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The improvement of one's knowledge, status, or character by one's own efforts.
- ‘This was mitigated by Scotland's commitment, obsession even, with learning and self-improvement.’
- ‘A lot of what people do for fun, or for self-realisation or self-improvement, revolves around knowledge.’
- ‘The first step toward self-improvement begins with the desire to improve.’
- ‘Most people go about their daily lives committed to self-improvement and informal ways of learning.’
- ‘It sounds convincingly like self-improvement.’
- ‘When the hunger for success diminishes the comfort zone beckons and the need for continuous self-improvement begins to take a back seat.’
- ‘As I have shown, the structure of opportunities in late imperial society was predicated on self-improvement in the management of human relationships.’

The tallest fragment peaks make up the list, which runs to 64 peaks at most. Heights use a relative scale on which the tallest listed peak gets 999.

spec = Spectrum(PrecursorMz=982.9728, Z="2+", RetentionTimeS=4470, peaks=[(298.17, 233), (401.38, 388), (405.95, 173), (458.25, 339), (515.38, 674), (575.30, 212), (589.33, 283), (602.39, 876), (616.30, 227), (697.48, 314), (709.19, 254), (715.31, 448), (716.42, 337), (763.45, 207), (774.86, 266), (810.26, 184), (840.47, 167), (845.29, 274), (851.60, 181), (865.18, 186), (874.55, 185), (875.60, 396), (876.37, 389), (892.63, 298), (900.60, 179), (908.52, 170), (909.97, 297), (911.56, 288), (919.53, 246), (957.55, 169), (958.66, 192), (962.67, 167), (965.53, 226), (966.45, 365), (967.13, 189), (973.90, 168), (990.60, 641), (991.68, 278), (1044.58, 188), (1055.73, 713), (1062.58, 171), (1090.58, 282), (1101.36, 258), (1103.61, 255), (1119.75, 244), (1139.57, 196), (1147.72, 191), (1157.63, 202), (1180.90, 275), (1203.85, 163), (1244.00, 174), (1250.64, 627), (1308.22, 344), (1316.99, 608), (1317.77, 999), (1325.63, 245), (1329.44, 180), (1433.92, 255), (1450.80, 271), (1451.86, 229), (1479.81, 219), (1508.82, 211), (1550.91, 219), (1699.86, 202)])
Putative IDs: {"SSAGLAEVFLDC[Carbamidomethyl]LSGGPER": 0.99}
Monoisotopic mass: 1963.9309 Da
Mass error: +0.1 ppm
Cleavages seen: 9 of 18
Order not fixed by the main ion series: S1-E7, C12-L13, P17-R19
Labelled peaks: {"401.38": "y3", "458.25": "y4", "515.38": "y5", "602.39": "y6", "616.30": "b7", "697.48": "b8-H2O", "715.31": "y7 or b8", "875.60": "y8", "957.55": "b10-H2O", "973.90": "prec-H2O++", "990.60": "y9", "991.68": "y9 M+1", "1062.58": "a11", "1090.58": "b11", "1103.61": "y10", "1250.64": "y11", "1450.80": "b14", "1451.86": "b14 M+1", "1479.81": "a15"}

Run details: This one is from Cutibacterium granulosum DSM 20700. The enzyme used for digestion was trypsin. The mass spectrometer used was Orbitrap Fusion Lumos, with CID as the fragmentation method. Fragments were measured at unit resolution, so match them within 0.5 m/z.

- ‘The book's themes of character and self-improvement were developed from his years swimming for Dartmouth.’
- ‘In the off-season try to work to improve yourself, because self-improvement is greatly appreciated by the coaches.’
- ‘She said that she was studying English at the university due to personal interest, with the purpose of self-improvement.’
- ‘Many faculty members find that the process of developing a portfolio stimulates self-improvement.’
- ‘He does so in the knowledge that it is a means to self-improvement.’
- ‘To guide another to self-improvement is the highest calling.’
- ‘Readers seeking inspiration and encouragement can choose from a number of books dealing with popular psychology and self-improvement.’
- ‘There is an ingrained faith that effort and self-improvement will be rewarded, and that if things go wrong it is up to you to fix them.’
- ‘The diploma he will receive when he graduates will open many doors to further self-improvement.’
- ‘They vary their methods of study and practice in order to discover new strategies for self-improvement.’
- ‘Education, self-improvement and enterprise were, historically, the natural instincts of Scots.’
- ‘At least one Scottish educational virtue - self-improvement - still thrives.’
- ‘The concern for self-improvement and bettering one's social status carried over to their communal home, the church.’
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